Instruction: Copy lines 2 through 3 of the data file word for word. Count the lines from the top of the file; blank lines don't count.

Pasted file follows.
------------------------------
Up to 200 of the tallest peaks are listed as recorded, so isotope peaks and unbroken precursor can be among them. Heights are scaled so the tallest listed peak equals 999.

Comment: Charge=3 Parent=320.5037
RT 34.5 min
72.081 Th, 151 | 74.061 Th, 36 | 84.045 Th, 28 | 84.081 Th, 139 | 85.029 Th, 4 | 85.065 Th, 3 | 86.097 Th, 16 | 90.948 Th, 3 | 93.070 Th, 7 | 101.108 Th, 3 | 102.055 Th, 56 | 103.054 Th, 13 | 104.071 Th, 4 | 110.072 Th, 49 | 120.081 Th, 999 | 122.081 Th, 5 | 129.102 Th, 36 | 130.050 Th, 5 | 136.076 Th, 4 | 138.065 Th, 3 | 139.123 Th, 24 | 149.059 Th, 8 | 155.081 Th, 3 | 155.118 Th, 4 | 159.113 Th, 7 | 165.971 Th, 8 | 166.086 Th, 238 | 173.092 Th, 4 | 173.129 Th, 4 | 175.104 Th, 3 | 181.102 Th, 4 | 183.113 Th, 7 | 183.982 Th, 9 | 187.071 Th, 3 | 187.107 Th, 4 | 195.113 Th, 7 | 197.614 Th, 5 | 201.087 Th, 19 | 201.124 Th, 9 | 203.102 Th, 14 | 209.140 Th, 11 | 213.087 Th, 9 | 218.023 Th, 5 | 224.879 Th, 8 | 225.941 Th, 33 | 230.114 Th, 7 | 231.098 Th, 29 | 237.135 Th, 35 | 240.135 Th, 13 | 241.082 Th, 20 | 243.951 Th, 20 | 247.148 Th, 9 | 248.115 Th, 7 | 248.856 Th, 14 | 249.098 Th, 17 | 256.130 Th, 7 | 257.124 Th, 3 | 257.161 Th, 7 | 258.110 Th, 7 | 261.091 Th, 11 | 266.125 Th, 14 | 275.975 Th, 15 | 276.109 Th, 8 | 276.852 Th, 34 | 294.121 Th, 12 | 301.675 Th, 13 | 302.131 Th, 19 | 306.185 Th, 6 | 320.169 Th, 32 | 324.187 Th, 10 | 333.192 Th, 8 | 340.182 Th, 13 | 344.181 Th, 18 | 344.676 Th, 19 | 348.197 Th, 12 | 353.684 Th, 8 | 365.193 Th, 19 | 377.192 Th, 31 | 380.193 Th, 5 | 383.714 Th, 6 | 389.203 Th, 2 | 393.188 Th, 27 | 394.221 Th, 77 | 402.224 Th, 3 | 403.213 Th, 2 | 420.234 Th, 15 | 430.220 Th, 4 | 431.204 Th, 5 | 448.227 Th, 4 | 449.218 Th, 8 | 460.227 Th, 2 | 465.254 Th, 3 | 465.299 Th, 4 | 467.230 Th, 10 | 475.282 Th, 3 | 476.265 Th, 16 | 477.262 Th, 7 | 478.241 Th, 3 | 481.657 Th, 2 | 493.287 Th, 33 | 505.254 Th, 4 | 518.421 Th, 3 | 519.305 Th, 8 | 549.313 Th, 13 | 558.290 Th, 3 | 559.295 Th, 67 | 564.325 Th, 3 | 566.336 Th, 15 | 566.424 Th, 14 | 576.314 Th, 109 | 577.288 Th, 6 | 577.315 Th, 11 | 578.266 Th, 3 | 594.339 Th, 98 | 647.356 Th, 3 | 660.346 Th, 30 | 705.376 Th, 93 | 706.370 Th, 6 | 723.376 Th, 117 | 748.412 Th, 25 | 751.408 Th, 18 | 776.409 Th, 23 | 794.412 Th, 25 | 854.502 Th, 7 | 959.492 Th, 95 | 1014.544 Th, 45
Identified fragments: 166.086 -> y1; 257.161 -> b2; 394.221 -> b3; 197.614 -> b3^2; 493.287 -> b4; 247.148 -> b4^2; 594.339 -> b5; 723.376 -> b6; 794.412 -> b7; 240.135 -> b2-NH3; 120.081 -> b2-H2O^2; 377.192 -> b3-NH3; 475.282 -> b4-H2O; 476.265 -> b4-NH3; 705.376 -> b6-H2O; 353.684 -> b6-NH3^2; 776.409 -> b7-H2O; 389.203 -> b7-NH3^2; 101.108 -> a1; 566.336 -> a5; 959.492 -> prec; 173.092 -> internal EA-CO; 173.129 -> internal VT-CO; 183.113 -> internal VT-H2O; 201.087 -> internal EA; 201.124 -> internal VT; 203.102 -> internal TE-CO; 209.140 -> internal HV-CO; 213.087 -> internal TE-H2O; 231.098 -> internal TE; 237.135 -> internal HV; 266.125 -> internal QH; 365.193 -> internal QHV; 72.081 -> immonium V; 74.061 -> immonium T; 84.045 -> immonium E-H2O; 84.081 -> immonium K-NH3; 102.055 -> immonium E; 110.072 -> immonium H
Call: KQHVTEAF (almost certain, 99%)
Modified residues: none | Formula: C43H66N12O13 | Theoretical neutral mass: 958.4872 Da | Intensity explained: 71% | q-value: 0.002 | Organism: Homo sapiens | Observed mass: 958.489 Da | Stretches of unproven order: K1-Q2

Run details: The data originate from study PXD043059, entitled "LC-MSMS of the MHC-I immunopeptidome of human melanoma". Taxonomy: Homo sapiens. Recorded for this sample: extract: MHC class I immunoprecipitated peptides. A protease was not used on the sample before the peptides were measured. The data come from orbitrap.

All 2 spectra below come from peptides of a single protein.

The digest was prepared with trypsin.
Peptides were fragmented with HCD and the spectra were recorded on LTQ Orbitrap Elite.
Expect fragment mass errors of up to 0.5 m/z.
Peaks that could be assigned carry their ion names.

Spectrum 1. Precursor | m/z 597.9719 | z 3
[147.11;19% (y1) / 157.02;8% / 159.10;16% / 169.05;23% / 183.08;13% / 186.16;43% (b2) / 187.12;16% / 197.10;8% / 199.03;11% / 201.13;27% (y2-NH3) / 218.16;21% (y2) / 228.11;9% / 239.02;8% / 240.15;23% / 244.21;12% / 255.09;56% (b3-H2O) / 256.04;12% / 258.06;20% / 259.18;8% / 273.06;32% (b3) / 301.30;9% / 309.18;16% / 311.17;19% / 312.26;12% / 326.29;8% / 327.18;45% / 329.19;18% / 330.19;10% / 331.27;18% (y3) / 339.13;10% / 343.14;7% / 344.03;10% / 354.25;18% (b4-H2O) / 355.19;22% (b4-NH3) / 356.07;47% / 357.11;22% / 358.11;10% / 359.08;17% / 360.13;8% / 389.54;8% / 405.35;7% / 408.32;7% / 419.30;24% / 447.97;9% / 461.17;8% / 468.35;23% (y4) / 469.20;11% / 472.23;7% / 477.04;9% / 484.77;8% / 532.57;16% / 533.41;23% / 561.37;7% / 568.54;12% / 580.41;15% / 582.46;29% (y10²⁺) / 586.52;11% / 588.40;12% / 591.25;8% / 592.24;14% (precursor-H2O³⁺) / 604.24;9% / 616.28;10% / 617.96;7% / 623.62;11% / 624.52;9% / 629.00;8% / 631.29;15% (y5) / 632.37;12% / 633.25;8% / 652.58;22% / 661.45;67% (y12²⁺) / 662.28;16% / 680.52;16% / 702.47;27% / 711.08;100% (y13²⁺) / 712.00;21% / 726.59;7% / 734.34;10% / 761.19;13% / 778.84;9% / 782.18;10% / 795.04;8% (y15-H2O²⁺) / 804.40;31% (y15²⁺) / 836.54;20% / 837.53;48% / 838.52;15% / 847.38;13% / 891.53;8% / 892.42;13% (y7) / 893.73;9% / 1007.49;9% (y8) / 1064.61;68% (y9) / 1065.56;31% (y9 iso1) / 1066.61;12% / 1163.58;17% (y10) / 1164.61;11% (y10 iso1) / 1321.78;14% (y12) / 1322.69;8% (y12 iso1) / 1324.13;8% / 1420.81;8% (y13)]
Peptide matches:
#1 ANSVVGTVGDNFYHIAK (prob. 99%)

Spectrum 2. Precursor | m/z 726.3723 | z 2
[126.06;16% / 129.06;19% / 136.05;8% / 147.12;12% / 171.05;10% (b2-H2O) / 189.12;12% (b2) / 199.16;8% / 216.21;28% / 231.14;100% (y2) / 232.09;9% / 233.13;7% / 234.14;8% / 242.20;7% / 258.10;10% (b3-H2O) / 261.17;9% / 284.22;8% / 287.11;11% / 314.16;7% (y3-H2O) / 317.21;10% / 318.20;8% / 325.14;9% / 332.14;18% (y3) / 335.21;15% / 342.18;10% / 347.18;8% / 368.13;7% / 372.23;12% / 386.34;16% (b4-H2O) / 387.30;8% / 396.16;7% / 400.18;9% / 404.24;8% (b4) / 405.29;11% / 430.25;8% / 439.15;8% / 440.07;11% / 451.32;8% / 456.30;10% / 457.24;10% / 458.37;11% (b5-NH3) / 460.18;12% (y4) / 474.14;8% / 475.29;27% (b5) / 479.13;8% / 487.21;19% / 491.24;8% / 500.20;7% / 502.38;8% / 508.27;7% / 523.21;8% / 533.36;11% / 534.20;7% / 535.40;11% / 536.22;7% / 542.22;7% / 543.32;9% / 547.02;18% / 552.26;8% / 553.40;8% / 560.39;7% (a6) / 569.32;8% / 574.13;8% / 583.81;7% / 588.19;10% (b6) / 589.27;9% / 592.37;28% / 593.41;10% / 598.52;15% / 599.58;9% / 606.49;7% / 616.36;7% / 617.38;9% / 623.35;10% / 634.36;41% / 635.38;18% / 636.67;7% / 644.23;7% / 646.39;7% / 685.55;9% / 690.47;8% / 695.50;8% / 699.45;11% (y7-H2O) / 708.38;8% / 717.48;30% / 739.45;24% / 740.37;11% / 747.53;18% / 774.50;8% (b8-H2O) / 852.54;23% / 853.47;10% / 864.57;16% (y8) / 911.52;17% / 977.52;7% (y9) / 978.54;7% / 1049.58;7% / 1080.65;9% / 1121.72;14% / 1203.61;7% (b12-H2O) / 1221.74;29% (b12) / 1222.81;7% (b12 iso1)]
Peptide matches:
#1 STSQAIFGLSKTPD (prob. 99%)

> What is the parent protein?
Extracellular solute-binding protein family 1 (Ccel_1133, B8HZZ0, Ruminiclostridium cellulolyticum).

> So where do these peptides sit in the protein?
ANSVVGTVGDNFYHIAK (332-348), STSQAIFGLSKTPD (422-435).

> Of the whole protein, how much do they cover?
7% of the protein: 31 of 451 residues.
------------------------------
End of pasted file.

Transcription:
Comment: Charge=3 Parent=320.5037
RT 34.5 min